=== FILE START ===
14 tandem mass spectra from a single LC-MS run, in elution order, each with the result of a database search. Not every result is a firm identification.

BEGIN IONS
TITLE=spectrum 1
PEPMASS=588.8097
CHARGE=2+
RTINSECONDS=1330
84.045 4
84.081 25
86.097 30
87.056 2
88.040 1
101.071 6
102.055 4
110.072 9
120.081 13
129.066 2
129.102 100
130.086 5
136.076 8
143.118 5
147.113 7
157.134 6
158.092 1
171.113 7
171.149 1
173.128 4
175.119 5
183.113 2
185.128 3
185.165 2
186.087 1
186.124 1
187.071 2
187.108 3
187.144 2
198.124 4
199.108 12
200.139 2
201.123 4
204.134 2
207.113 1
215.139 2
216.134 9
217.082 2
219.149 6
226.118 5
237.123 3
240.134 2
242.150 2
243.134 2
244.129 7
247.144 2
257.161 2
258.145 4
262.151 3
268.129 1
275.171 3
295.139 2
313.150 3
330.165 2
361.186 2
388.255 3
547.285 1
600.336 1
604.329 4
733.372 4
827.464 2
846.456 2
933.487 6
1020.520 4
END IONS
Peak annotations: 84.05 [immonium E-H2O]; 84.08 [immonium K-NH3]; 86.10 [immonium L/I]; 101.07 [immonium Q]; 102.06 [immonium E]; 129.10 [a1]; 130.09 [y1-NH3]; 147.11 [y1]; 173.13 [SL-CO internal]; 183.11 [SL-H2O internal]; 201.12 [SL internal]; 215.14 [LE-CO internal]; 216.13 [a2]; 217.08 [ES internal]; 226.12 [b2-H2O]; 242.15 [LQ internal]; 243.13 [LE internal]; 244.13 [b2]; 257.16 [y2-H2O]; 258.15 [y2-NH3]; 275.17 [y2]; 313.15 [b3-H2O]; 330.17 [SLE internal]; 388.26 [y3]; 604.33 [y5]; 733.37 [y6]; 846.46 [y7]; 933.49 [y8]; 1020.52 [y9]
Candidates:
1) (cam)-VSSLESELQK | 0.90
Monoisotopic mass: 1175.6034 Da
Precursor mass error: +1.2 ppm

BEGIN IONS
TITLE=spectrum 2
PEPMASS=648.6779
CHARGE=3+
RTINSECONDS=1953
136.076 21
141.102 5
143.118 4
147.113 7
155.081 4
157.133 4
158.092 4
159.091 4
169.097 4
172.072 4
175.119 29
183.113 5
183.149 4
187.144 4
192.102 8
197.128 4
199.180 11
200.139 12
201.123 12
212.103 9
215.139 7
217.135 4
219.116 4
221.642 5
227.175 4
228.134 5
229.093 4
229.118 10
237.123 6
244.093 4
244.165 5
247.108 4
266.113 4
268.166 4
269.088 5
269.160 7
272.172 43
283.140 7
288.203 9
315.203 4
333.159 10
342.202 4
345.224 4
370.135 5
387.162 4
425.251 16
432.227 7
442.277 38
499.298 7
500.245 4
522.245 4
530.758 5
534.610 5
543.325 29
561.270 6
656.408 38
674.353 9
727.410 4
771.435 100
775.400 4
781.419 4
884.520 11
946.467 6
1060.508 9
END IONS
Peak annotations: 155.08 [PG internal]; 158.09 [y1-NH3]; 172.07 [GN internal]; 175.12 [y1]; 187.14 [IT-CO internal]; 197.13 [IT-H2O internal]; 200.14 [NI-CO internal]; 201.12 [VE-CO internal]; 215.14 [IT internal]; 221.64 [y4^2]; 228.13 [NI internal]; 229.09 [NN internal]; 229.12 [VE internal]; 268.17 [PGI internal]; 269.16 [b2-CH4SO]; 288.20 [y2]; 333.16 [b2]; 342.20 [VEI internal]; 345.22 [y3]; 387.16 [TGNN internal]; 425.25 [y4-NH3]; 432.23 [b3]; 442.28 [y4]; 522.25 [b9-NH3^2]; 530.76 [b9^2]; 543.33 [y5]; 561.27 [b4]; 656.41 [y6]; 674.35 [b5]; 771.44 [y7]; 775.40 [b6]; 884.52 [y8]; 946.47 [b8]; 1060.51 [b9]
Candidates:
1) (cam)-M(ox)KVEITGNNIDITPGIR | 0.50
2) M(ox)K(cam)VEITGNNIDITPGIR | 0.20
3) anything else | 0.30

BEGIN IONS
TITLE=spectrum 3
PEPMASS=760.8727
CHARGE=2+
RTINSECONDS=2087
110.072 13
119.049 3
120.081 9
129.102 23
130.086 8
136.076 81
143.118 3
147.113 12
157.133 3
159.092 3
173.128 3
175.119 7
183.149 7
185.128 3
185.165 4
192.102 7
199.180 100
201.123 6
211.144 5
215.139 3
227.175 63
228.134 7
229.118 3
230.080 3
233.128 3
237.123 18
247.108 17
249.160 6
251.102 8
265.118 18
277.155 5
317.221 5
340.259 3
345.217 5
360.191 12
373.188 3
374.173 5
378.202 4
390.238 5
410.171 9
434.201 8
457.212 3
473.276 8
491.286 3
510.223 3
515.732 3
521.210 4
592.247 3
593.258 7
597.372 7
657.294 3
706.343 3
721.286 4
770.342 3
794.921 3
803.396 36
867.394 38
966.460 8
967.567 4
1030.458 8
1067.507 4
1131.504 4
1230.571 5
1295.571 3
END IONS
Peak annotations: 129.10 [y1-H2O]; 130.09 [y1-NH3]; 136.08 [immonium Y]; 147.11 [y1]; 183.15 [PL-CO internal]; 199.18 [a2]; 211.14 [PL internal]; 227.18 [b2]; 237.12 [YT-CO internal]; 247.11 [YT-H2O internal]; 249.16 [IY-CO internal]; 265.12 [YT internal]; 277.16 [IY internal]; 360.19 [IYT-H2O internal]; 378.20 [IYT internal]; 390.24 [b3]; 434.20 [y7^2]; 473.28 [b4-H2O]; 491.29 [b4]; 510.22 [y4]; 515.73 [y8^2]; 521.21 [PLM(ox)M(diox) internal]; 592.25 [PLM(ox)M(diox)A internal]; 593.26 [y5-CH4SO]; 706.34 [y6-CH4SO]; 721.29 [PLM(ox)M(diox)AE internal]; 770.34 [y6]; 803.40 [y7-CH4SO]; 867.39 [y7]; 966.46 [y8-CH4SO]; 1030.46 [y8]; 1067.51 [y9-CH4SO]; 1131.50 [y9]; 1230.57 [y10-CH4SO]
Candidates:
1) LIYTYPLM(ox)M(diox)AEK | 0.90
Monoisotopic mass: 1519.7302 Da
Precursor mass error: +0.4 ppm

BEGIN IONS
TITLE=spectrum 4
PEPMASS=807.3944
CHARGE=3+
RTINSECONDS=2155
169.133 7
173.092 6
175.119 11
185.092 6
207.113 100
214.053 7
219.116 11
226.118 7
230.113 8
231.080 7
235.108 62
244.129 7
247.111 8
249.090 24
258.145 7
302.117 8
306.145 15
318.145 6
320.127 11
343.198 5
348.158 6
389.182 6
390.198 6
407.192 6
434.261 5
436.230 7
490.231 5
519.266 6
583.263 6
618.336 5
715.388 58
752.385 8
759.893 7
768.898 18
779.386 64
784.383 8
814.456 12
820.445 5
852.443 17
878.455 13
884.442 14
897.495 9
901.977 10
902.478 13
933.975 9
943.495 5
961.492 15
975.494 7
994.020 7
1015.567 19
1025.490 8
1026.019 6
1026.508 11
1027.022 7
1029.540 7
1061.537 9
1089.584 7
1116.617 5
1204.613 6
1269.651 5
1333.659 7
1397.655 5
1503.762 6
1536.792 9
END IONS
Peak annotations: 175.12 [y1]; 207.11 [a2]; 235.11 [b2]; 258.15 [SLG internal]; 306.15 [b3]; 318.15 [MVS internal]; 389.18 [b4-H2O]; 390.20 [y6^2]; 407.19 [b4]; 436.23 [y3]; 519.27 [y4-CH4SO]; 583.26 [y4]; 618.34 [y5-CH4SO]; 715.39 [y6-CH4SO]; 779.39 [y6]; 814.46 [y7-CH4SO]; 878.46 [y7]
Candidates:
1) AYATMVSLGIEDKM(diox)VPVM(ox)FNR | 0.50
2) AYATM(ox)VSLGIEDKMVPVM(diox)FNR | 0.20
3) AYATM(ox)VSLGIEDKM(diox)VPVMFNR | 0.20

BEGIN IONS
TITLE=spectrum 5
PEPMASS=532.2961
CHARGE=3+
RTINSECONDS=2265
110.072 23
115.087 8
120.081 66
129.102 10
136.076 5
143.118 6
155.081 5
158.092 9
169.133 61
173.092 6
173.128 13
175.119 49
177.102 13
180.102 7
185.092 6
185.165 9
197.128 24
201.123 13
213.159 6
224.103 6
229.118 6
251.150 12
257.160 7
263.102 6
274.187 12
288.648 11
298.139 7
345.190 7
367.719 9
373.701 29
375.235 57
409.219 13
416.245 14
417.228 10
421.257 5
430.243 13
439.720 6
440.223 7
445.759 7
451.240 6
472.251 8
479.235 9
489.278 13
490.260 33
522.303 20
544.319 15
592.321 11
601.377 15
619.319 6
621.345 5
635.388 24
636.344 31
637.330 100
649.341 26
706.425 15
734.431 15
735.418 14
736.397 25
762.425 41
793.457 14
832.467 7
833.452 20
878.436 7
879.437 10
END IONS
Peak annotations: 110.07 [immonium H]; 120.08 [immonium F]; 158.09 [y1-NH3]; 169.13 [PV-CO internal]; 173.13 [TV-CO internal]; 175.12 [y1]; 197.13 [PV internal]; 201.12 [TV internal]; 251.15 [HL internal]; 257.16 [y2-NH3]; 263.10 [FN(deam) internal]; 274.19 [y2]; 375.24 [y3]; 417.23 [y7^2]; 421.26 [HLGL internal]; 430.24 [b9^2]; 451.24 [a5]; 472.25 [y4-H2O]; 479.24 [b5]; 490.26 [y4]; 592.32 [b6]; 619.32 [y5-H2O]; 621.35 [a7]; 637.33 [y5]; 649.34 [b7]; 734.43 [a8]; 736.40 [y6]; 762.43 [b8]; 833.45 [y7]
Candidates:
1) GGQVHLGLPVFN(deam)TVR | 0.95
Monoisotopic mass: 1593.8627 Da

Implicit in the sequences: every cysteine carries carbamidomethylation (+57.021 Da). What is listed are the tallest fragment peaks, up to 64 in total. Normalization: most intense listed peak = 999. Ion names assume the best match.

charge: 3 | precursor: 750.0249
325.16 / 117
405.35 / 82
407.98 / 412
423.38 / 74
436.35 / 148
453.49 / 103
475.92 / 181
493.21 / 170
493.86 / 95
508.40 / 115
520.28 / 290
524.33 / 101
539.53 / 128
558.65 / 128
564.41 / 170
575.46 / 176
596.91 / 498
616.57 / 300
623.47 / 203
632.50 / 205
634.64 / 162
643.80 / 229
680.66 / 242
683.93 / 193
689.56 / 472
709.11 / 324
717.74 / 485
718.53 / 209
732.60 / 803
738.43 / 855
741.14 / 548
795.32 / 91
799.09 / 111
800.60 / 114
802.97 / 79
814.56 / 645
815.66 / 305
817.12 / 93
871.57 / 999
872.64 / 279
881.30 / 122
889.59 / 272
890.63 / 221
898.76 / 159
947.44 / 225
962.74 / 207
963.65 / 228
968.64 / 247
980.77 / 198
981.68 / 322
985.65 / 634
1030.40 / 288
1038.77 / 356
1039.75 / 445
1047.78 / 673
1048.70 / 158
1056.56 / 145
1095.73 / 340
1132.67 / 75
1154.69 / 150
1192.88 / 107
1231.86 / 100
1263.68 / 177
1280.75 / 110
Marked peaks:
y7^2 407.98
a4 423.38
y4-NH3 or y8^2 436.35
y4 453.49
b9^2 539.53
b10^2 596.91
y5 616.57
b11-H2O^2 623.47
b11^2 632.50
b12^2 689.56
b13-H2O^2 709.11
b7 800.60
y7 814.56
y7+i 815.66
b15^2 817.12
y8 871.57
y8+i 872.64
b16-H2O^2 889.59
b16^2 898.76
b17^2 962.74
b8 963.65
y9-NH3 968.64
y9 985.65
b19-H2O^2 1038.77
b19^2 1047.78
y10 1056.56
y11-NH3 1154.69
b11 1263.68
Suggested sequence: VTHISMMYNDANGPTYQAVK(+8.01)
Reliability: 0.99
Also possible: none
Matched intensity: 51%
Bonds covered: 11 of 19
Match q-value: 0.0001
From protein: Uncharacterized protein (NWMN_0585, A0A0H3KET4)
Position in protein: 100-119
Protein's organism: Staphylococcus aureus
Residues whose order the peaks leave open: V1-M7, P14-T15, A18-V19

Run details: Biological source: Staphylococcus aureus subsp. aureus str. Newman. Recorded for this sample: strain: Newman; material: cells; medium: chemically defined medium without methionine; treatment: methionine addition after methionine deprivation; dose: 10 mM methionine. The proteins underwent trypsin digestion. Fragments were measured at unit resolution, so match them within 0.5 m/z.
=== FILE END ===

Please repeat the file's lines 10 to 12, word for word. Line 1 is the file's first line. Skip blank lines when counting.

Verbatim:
87.056 2
88.040 1
101.071 6